Depression affects approximately 10% of the U.S. population. Feeling sad or upset is a normal response to situations of loss, stress, illness, or other emotional occurrences. Major depression is different and can last for long periods of time, interfering with a person’s health and daily life. If you or someone you know has been suffering from symptoms of depression, there are a few things which are important to know:
The signs and symptoms of depression can be variable. Often, somebody who has been suffering from the disorder may not even realize that they have it.
Intense feelings of sadness, hopelessness, worthlessness, or emptiness are the most well-known characteristics of depression. You might experience a range of other emotions as well. A loss of enjoyment for activities or things that used to make you happy is very common. You may also have a lack of motivation for performing daily tasks, experience high levels of stress or anxiety, exhibit increased irritability or anger outbursts, or trouble becoming aroused in an intimate way. It may be difficult to concentrate, remember things, or make decisions. Thoughts of self-harm, death, or suicide are also signs of severe depression.
Your mental and physical health are very closely tied. During a depressive episode, there are some physical symptoms you may notice such as low energy, sleeping too much or too little, appetite changes, indigestion and other digestive problems, and weight loss or gain.. Odd pains such as headaches, stomach aches, or back aches are also possible. You may find yourself crying nonstop, exhibiting purposeless physical actions such as hand-wringing or pacing, or slowing your speech and movements.
Depression is a Real Illness
One of the most important things to understand about depression is that it is a real disease with physiological connections. While the most obvious symptoms may be emotional, major depressive disorder is not a passing emotional state. You can’t expect someone with depression to “snap out of it,” “be happy,” or “get over it.”
Depression is caused by an imbalance in brain chemistry. Neurons (brain cells) use several complex methods for communicating between each other and along nerves. One mechanism involves sending specific chemicals, called neurotransmitters, as messengers. The main neurotransmitters in emotional regulation are serotonin, norepinephrine, and dopamine. Though these have many functions, they are involved in controlling feelings of happiness, reward, pleasure, appetite, and energy. Changes in the balance or composition of these neurotransmitters can lead to mental conditions such as depression. What often happens in depression is too little serotonin is produced, or it is reabsorbed too fast. Some scientists now think this may be related to chronic, low levels of inflammation in the brain or central nervous system.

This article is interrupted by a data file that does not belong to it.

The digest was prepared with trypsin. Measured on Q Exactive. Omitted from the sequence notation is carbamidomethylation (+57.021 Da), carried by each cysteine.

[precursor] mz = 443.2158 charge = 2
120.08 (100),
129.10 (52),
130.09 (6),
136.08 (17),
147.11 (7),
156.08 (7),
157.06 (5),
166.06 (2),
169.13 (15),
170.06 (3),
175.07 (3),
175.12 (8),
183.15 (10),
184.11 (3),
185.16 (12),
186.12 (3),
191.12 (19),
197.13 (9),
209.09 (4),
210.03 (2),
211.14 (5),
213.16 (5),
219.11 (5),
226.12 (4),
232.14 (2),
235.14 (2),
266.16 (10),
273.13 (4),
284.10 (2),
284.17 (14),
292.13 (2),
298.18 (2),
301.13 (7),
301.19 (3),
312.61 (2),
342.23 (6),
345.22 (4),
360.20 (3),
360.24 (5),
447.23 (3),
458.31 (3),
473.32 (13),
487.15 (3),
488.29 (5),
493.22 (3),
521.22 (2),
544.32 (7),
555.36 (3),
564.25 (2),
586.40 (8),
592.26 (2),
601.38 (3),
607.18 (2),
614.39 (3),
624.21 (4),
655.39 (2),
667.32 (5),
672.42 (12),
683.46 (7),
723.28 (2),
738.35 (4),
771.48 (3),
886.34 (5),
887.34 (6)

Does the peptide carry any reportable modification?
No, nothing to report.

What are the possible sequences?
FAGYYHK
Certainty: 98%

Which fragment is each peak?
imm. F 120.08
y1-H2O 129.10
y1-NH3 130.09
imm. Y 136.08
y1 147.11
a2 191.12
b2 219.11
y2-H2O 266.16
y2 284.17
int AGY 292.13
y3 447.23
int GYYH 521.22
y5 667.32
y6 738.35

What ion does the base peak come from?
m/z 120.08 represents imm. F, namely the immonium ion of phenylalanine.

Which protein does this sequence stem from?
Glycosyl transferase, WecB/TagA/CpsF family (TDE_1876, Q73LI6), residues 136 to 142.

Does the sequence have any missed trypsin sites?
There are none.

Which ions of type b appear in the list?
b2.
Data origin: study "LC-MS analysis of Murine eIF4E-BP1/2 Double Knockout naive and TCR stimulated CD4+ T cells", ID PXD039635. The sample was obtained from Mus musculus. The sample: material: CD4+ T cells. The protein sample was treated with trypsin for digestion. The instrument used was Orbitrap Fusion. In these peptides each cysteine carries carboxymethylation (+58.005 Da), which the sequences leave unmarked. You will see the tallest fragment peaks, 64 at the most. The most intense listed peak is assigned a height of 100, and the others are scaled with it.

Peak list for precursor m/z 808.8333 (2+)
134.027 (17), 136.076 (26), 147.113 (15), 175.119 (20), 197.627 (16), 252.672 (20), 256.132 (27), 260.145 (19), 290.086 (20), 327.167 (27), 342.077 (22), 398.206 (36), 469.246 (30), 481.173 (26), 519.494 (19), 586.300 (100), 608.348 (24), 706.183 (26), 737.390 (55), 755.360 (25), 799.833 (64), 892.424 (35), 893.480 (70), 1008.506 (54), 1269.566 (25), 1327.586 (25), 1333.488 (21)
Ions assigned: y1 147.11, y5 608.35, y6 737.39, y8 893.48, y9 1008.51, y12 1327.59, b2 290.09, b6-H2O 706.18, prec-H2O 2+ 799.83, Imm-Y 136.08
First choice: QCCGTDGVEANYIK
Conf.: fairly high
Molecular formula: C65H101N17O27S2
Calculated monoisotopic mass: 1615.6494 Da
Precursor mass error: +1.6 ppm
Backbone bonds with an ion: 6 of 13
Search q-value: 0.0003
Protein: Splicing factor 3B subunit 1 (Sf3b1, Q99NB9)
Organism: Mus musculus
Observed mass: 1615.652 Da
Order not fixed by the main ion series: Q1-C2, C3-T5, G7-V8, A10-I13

Depression is Treatable
There are many different treatment options available for managing depression, and the majority of patients who receive proper treatment will overcome this condition. However, every person and every case of depression is unique. This means that patients need to work together with healthcare provider(s) to develop treatment strategies that work. The first course of action is to make an appointment with your doctor. He or she may perform a physical and/or psychiatric evaluation to determine factors contributing to your illness.
The most common and well-known treatments for depression are antidepressant medication and psychotherapy. For mild depression, psychotherapy or “talk therapy” is often adequate. This involves speaking with a licensed therapist, either alone or with family members, or in a group. For moderate or severe depression, psychotherapy is best alongside antidepressant medication. Antidepressant medications work to restore a normal balance to the neurotransmitters in your brain, enabling normal emotional control and response. They are not stimulations and are not addictive.
Research is still uncovering information about the causes of depression. With it, newer treatments are being developed. One example is transcranial magnetic stimulation (TMS), a non-invasive technique which sends magnetic pulses to stimulate specific regions of the brain. This therapy has been shown to be effective even for patients who are resistant to antidepressant medication.
Self-care and Coping
There are a few things you can do on your own to help ease the symptoms of depression. Most have to do with taking care of your body. Good physical health is important for mental well-being.
Regular exercise is especially helpful. Not only does exercise improve your physical health, it also boosts the production of endorphins, which elevate your mood. Eating a healthy diet with plenty of nutrients and low amounts of inflammatory foods is also good for your brain. Maintaining connections with friends and family is important, too. Additionally, make sure you get plenty of sleep at night.
Emergency Help is Available
If you are ever thinking about committing suicide or harming yourself or others, it is critical that you stop and seek help immediately. Even if you don’t have time to make an appointment with a doctor, there are several ways to receive help at any time of day, any day of the year. Calling 911 is always an option, and there are several mental health hotlines available. You can also walk in to any emergency room.
National Suicide Prevention Hotline: 1-800-273-TALK (8255)
Substance Abuse and Mental Health Services Administration (SAMHSA) National Helpline: 1-800-662-HELP (4357).
You can live a life of health and wellness and we are here to help you achieve that goal.